Computational protocol: Phenotypic and molecular characterization of sweet sorghum accessions for bioenergy production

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Protocol publication

[…] Leaf samples were collected from five plants per accession and the DNA extraction was performed using the Dneasy® Plant Mini Kit (QIAGEN, Germantown, Maryland, USA). The quality and quantity of extracted DNA was checked in agarose gel and NanoDrop® ND-1000 Spectrophotometer. Genotyping-by-sequencing (GBS) [] was performed by the Institute for Genomic Diversity at Cornell University. Genomic DNA was digested individually with ApeKI, and the bar-coded DNA samples were pooled and sequenced in a HiSeq2000 platform (Illumina Inc., San Diego, California, USA). Sequencing data were separated for each accession and aligned to the BTx623 Sorghum bicolor reference genome [, ] version 2.1, using the Burrows-Wheeler Aligner (BWA) software []. SNPs were called using the GBS pipeline available in the software TASSEL []. Subsequently, SNP markers were filtered considering a minor allele frequency (MAF) of 5% and a maximum of 5% of missing genotypes per locus. [...] Genetic diversity analyses in the sweet sorghum accessions were conducted separately using the phenotypic and the molecular data. Initially, for the phenotypic data, all morphological and agro-industrial variables were standardized. Then, the dissimilarity matrix between lines was calculated using the Average Euclidean distance []. The relative contribution of each morphological and agro-industrial trait for the diversity analysis was evaluated based on the Mahalanobis distance (D2), according to the method proposed by Singh [], using the software Genes []. Subsequently, genetic distances between the sweet sorghum accessions were calculated based on the SNP data using the identity-by-state (IBS) coefficient [] in the software TASSEL. This measure of similarity takes into account the number of identical alleles, whether or not inherited from a common ancestor. Based on the phenotypic and the molecular dissimilarity matrices, two separate cluster analyses were performed through the Neighbor-Joining method [] using the software DARwin []. Different clusters of sweet sorghum accessions were identified according to the nodes present in the Neighbor-Joining trees. The Mantel test [] was performed, using the software Genes, to test the significance of the correlation between the phenotypic and the molecular dissimilarity matrices, considering ten thousand random permutations and a 5% significance level. Averages of the agro-industrial traits were estimated for each cluster obtained through the phenotypic and the molecular diversity analysis, and were compared using the Duncan′s test [] at a 5% significance level. In addition, a principal component analysis (PCA) [] was performed, based on the molecular similarity matrix, in order to infer the population structure in the sweet sorghum accessions, using the package pcaMethods for the R software [], available at the Bioconductor software []. […]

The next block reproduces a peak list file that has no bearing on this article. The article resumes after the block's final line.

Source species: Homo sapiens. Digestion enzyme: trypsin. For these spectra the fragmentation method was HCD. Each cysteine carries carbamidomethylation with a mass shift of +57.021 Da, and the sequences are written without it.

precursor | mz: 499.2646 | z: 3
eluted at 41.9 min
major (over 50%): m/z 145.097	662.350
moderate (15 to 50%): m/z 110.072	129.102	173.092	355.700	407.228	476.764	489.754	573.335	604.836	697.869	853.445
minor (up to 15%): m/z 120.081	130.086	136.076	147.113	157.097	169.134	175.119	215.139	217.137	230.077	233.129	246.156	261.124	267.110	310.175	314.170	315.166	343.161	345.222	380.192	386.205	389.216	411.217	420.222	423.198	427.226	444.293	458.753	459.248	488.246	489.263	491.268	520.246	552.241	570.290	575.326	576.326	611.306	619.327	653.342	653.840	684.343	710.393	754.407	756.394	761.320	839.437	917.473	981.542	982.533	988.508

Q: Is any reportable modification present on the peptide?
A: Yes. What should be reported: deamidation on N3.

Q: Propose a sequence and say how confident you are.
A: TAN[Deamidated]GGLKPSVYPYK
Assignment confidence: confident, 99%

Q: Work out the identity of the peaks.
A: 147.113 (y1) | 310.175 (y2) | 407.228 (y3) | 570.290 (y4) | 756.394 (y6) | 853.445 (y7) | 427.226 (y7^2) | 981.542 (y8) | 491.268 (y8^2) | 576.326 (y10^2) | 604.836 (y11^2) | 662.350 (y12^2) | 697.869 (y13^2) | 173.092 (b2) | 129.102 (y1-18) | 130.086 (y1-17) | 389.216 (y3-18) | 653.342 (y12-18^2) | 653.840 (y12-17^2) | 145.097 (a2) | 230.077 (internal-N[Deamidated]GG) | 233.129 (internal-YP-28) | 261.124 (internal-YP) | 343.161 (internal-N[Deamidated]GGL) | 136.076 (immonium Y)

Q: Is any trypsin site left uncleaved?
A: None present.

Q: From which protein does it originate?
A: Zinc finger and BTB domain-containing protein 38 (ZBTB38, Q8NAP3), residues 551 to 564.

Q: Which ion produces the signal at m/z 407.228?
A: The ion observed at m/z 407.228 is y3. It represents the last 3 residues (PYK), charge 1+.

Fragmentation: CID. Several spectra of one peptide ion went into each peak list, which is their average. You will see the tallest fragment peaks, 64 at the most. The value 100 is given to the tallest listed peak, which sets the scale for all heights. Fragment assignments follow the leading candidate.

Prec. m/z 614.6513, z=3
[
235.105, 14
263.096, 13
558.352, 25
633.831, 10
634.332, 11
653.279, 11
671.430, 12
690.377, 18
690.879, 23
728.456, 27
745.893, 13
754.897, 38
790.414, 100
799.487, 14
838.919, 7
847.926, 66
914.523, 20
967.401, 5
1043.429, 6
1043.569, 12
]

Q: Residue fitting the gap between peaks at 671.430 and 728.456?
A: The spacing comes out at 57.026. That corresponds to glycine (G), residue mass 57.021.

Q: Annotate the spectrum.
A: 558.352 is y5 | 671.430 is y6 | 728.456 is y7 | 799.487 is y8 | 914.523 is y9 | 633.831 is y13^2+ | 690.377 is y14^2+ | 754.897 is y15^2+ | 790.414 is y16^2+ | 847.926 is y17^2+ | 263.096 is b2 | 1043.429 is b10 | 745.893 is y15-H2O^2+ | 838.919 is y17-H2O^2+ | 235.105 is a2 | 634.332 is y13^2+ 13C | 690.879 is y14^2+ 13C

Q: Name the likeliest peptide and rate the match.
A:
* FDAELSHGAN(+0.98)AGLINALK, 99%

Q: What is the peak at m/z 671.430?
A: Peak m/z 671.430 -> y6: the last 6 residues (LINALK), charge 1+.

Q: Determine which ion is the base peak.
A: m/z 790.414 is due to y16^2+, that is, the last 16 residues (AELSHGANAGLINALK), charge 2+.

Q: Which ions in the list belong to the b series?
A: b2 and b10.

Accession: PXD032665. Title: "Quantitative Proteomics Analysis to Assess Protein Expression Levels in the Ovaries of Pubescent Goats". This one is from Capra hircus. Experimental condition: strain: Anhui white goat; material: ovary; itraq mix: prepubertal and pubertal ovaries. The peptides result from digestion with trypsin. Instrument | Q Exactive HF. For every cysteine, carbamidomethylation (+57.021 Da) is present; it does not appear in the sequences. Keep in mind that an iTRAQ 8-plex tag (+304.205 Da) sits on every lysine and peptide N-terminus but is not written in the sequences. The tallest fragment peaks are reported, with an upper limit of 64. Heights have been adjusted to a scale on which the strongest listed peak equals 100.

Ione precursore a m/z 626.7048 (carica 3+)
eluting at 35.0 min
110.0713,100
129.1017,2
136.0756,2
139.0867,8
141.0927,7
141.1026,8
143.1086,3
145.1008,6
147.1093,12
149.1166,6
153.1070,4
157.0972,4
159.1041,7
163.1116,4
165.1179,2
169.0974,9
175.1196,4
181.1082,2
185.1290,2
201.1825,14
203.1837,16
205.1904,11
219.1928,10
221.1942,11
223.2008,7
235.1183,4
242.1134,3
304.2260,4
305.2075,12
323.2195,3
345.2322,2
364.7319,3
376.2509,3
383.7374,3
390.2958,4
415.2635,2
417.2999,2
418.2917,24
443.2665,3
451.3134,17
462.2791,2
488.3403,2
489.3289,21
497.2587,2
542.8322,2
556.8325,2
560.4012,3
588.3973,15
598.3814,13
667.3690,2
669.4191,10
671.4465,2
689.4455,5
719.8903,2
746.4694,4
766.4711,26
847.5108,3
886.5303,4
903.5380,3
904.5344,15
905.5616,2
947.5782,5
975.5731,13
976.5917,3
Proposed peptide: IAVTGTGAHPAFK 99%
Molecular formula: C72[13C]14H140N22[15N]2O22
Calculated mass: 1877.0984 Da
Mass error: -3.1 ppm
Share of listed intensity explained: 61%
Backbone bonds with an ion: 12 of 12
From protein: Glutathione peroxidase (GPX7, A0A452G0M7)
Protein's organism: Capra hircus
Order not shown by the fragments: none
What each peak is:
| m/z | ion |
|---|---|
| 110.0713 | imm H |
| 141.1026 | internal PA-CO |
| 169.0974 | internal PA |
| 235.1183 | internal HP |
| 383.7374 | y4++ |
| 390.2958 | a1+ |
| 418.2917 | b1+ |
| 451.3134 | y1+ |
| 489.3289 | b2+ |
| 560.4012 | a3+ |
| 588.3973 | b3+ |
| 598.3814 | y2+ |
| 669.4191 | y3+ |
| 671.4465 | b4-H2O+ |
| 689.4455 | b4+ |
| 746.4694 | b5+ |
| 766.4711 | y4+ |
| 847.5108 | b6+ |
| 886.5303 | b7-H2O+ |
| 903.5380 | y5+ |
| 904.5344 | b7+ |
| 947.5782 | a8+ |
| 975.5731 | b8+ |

Pipeline specifications

Software tools BWA, TASSEL, DARwin, pcaMethods
Applications Phylogenetics, GBS analysis
Organisms Sorghum bicolor, Zea mays
Chemicals Carbohydrates